Recently I interviewed Rick Nucci, the CTO and founder of Boomi. He was explaining the spring crop of updates to Boomi's Atomsphere and a new offering called Connect.Boomi.com, a cloud integration broker.
Among the new features is support for REST (SOAP was already supported). This put us on the path to discussing SOA, and Nucci shared an interesting trend. It seems more customers are coming to Boomi for help in connecting their SOAs to the cloud.
I asked him what they're trying to accomplish. In general, he said, they're trying to link on-premise services to a SaaS, like Salesforce or Coupa:
"A lot of bigger customers do have some middleware, something in place already when we arrive. We typically augment it and say we're the gateway to the cloud from an integration perspective because we provide things that traditional middleware never had to think about, like visibility and traceability and audibility of your data as it leaves your network. Those guys were typically focusing on on-premise integration."
But there is an emerging use-case: Some end-user enterprises are using Boomi to publish their Web services:
"We have a number of customers that do traditional EDI, but they're starting to want to augment that with web services that are doing similar types of transactions, but obviously more real time and standards based. So, you know, inventory lookup and purchase order invoice shipping processing type transactions. Another use case is they're exposing the web service for their business partners to consume."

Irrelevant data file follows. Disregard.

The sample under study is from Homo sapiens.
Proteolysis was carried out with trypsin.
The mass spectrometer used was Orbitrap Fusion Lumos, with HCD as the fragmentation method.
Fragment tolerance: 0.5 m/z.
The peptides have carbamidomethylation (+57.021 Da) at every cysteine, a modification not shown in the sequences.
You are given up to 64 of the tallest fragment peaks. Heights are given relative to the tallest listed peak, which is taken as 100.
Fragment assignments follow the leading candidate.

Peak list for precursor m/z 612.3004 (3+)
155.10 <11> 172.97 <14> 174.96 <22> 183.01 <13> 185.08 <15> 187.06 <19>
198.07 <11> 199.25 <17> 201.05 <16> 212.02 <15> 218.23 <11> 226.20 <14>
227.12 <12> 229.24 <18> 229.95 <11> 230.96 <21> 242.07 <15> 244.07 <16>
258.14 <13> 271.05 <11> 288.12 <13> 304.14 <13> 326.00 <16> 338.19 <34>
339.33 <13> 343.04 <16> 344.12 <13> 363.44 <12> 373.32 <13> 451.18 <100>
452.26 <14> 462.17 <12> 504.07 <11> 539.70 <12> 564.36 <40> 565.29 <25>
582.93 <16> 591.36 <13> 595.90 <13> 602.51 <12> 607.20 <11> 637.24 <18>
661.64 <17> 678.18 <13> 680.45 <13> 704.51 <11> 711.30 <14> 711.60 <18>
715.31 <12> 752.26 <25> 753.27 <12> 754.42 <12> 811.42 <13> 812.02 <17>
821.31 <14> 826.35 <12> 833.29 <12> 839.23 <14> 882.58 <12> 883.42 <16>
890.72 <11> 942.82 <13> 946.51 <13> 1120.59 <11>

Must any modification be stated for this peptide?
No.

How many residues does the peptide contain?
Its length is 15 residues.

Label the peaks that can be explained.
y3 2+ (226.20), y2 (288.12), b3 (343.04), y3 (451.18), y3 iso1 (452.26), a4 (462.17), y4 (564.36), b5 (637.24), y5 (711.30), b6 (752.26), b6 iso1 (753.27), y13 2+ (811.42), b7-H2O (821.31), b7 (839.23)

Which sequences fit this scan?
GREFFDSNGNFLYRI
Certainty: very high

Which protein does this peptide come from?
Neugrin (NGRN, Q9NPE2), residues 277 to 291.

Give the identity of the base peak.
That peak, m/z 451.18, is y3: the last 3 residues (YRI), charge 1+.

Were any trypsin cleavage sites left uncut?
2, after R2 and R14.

The end result is a nice ROI for SOA, particularly since Boomi charges on the number of things you connect. "If they want to just start and offer a couple of Web services, it's a very low investment compared to the payoff," he added.
Boomi's experience apparently isn't an isolated incident. Earlier this month, WinterGreen Research announced the global SOA application middleware market would grow to $8.2 billion in the next six years, primarily due to the rise of cloud computing.
That's a 134 percent growth over the full six years-or more than 15 percent growth each year, according to ZDNet's Joe McKendrick.
Nucci and I also discussed other cloud integration issues, including how competition and more involvement from IT departments is changing the market.